Coles Research Symposium Highlights COVID-19's Impact on Supply Chains

KENNESAW, Ga. (Nov 16, 2021) — With political and economic systems struggling to bounce back from disruptions caused by the COVID-19 pandemic, researchers from around the country recently met at Kennesaw State University to share ideas for strengthening those systems.

Kennesaw State’s Michael J. Coles College of Business and the Bagwell Center for the Study of Markets and Economic Opportunity hosted their third Coles Research Symposium on Homeland Security In late October. The event brought researchers to campus from Kennesaw State, Purdue University, University of Georgia, College of the Holy Cross, Coca-Cola, RAND Corporation, and the U.S. Army Engineer Research and Development Center. Their research addressed strategies for preparing for and responding to terrorism, natural disasters, and public health emergencies.  

Coles Research Symposium keynote speaker Igor Linkov
Research symposium keynote speaker Igor Linkov

The symposium also provided three Kennesaw State doctoral students from multiple colleges with an opportunity to present their research in these areas to the visiting academics.   

Jomon Paul, the Coles College’s director of research and assessment and the event’s chief organizer, said the COVID-19 pandemic shifted the symposium’s tone compared to previous years.

“The COVID-19 pandemic has brought to the forefront the importance of resilience, which is an under-researched topic in the homeland security domain when dealing with disasters,” Paul said. “This formed the key focus of our sessions and potentially will lead to further research collaborations inside and outside the Coles College.”

In homeland security circles, resilience refers to the ability to adapt to and quickly recover from disruptions caused by terrorism, cyberattacks, natural disasters, or a pandemic. While most organizations and government entities strive to design their critical infrastructure to be resilient, the pandemic has revealed that their efforts are not always successful.

One of the two keynote speakers was Igor Linkov, senior scientific and technical manager for the US Army Engineer Research and Development Center. During his presentation, he argued that the global trend in supply chains towards just-in-time inventory – where goods are not purchased until they are needed – has left them snarled in a post-COVID world. Governments and businesses, he argued, should instead strive for maintaining extra “just-in-case” capacity.

“Our supply chain was designed to be efficient,” Linkov said. “It was not designed to be resilient. While this approach has many benefits, the COVID-19 crisis shows how it also has reduced the resilience of key systems to shocks, and has allowed failures to cascade from one system to others.”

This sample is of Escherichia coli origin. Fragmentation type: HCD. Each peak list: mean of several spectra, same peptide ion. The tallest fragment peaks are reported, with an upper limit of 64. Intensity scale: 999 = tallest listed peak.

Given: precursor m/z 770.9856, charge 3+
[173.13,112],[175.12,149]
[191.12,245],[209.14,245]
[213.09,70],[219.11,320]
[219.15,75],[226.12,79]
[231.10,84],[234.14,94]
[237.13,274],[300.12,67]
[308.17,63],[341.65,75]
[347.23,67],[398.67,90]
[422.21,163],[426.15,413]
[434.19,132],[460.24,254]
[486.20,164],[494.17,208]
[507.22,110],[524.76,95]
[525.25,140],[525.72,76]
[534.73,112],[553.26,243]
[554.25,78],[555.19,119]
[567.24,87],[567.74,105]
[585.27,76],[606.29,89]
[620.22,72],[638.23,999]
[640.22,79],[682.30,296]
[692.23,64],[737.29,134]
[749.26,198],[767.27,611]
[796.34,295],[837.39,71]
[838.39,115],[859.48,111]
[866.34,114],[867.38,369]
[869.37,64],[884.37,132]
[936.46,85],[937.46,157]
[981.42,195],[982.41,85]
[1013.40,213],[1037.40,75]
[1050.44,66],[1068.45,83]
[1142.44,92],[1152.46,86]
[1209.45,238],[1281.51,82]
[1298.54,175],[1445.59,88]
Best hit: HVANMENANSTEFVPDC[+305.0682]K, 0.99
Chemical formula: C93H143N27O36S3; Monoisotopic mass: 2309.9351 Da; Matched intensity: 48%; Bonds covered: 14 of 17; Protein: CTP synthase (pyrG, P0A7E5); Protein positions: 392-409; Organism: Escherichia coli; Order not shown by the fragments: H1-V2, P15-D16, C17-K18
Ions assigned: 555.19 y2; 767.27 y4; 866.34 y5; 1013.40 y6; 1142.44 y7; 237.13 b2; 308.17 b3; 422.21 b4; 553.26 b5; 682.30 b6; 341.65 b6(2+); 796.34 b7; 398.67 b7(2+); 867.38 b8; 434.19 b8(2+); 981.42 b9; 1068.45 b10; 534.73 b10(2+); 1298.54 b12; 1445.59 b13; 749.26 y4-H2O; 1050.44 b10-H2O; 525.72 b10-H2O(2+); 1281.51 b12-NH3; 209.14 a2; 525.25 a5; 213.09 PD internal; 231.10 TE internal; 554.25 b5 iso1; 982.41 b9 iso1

Among the other research projects featured at the symposium were an investigation into the link between immigration and terrorism, a look at the power of individualized training programs to prevent healthcare provider data leaks, and how it is possible to apply economic principles to understand the causes of political conflicts.

A highlight of each year’s symposium is the student poster sessions. DeJarvis Oliver, a doctoral candidate in the PhD in Business Administration program’s information systems concentration, was one of three students participating. His ongoing research examines the factors influencing a patient’s decision to withhold personal information from their healthcare provider. He plans to conduct a consumer survey designed to identify ways to increase patient trust.

DeJarvis Oliver presents his research at the Coles Research Symposium on Homeland Security
DeJarvis Oliver presenting his research

“My goal is to help policymakers look at other factors they might not have considered when designing healthcare systems that might encourage disclosure,” Oliver said. “Conversely, we might see that more privacy-aware people are dissuaded from disclosing. I hope [my findings] encourage patient disclosure willingness and, subsequently, more precise healthcare directives.”

For Paul, student engagement is one of the most important aspects of the symposium. In addition to hosting the poster session, Paul invited undergraduate students to attend each of the symposium’s presentations.

“Student engagement allows us to celebrate student excellence,” he said. “It also provides encouragement for them to pursue impactful research by getting them an audience with academic and industry experts in the homeland security domain. And it gives them an opportunity to see firsthand the applications of concepts covered in the classroom.”

For more details on the event and the featured speakers, please visit the Coles Research Symposium on Homeland Security Homepage.

-Patrick Harbin